Fresh mint tea is so much better than dried mint tea from a tea bag. If you have access to fresh mint, there's nothing like the fresh burst of mint flavor. It’s a ritual for my husband and me to drink mint tea before bedtime, but we usually resort to the store-bought tea bag version because we rarely have fresh mint around. After finally trying this at home, I'm thinking I should grow fresh mint so I can have it around all the time.

Making fresh mint tea is just as easy as using a standard store-bought tea bag but has much better flavor and is more satisfying. This pour-over-and-steep method produces a nice, light mint tea. For a deeper-flavored mint tea, you can bring the water and leaves to a boil in a small pot then simmer on low for 3 to 5 minutes. I learned this tip the first time I had fresh mint tea a few years ago while dining in a Middle Eastern restaurant. I was thrilled to have tea that was fresh and fragrant. It was helpful to know how many leaves to use for 2 cups versus how many sprigs because my sprigs only had 5 to 6 large leaves each.

This makes a mint tea that is subtle and refreshing, nothing like those tea bags from the store. There are many different varieties of mint, so you could make a different tea almost every day of the week. I found that a sprig with 12 to 14 leaves was really too big for the mug, so I put 14 leaves into a large infuser to make it easier to remove.

My daughter and I both truly enjoyed the calming aspects of this tea, as brewing this way makes a tea that's not as harsh as its tea-bag counterpart. I think that we could enjoy this daily as long as there is fresh mint in the garden. I found that 2 large sprigs made 2 mugs (4 tea cups), as in this country, most people seem to prefer having their tea in mugs.

We also made this tea a second time and put the 2 large sprigs mint into a warmed teapot before adding the hot water. After allowing it to steep for a few minutes, we removed the mint and sipped away our cares. This time we used tea cups, and the teapot kept the mint tea warm while we enjoyed our first cup without allowing it to over-brew.

This tea—or tisane, to be super-specific—takes all of 5 minutes, including filling your kettle and washing the mint while your water comes to boil. Then you have a guilt-free, kind-to-the spirit cup to drink at the end of your evening or any time during the day. I consider this a recipe to relax (caffeine-free).

I made this in a French press that happens to hold 4 cups nicely and is also easy to press after the brief steep. It also means that if I don’t serve all of this immediately, I can pop the pot in the fridge or decant it and chill it for later. Even if this doesn’t have the tea and sugar of a traditional Moroccan mint tea, you can still pour it from a height into a tea glass or mug and appreciate the ritual. The brief steep time is just right for this tisane. If you want to add gunpowder tea and even a teaspoon or two of sugar, increase the steeping to 4 to 5 minutes and pack a little extra mint in.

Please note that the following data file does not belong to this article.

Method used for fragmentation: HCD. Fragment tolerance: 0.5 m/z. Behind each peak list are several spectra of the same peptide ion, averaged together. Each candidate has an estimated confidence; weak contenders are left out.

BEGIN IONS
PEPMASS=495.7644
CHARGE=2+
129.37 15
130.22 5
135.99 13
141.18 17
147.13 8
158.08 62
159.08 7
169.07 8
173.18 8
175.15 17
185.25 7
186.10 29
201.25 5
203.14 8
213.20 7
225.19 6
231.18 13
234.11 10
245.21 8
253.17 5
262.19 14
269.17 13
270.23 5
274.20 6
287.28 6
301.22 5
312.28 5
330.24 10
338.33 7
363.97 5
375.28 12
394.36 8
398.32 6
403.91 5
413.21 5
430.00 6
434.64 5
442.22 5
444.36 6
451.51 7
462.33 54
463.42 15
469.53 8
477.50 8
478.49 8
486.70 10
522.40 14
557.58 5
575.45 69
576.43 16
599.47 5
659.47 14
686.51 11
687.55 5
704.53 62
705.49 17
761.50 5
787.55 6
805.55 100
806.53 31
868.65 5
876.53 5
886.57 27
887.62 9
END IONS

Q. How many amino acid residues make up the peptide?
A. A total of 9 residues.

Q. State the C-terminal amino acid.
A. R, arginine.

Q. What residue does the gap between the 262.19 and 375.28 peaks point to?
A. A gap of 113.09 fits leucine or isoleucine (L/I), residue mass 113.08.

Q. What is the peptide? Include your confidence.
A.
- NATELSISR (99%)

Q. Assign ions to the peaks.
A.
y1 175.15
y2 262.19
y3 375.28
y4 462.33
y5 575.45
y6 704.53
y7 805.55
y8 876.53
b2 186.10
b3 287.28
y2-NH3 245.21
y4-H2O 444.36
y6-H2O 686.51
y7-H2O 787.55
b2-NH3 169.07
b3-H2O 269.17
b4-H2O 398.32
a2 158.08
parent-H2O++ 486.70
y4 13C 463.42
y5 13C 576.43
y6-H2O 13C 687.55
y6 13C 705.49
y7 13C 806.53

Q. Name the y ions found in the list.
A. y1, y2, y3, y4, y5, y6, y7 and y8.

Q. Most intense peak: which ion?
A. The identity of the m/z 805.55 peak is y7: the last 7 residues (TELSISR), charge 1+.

We always put as much mint as we could fit in the pot when my host family taught me how to do this as an exchange student in Maroc. It is a smell and taste that reminds me of my first travels. (I almost always make tea in a teapot or press-pot because I believe you get a better brew than a cup allows. It was also how I was taught to make mint tea by my host family as an exchange student.)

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Comments

I second the lemon balm tea enthusiasm! Thanks also for being specific about the amount of mint, since a “sprig” can vary wildly.

I’m really looking forward to trying this with lemon balm! Really appreciate the suggestion, Beth. And you’re very welcome for the specificity. We try to always be exact as we can when it matters because we know how frustrating it can be to stand there in the kitchen wondering…


Recipe Summary

  • 1 quart boiling water, plus more for heating the teapot
  • 1 tablespoon loose green tea, or 3 bags green tea
  • 3/4 cup sugar
  • 3 cups firmly packed mint leaves and tender stems, crushed, plus 4 sprigs for garnish

Pour a little boiling water into a large teapot, swish it around to heat the pot, and pour the water out. Add the tea to the teapot and pour in 1 cup of the boiling water. Cover and let steep 3 minutes.

Add the sugar and mint leaves and stems to the teapot. Pour in the remaining 3 cups boiling water. Cover and let steep for 5 minutes. Stir. Continue to steep for 5 minutes more. Strain the mint tea into cups or heatproof glasses.


Odds & Ends: Mint Iced Tea

We had another incident involving a new rock portal. Yet again, an otherworldly creature showed up at the manor and started causing trouble. Besting this one was no easy task. It had the power to alter the very fabric of our reality, and it even disguised itself as, of all things, a vase! If it weren’t for Dr. Sarcophagus’ aid, we might have never broken free from the creature’s grasp.

The doctor thinks this is all related to the work of his ancestor and former resident of Bluewraith, Lady Beatrice Wight. We still don’t know the nature of her experiments, nor what type of disaster she brought upon herself and others at the manor so many years ago.

Thinking about it all makes my head spin. I am thankful that this week has been incident-free, yet I still can’t shake away this looming sense of dread.

This morning, I did what I usually do when I am not feeling my best: I made something new from the trusty cookbook. Given the warmer weather, I decided to brew some refreshing mint iced tea. The recipe called for “mint leaves grown over an isolated grave.” I figured the mint from our herb garden would be close enough. The old gardener’s skeleton still rests there, after all.

During my walk outside, I remembered I hadn’t been to the garden since I went with Miss Spider months ago. This made me sad, but I tried to banish the thought from my mind. Today, the skeleton was lounging against one of the walls with his arms crossed. His straw hat was tilted downward, concealing his eye sockets as if he were taking a nap. I still do not know who keeps moving him around!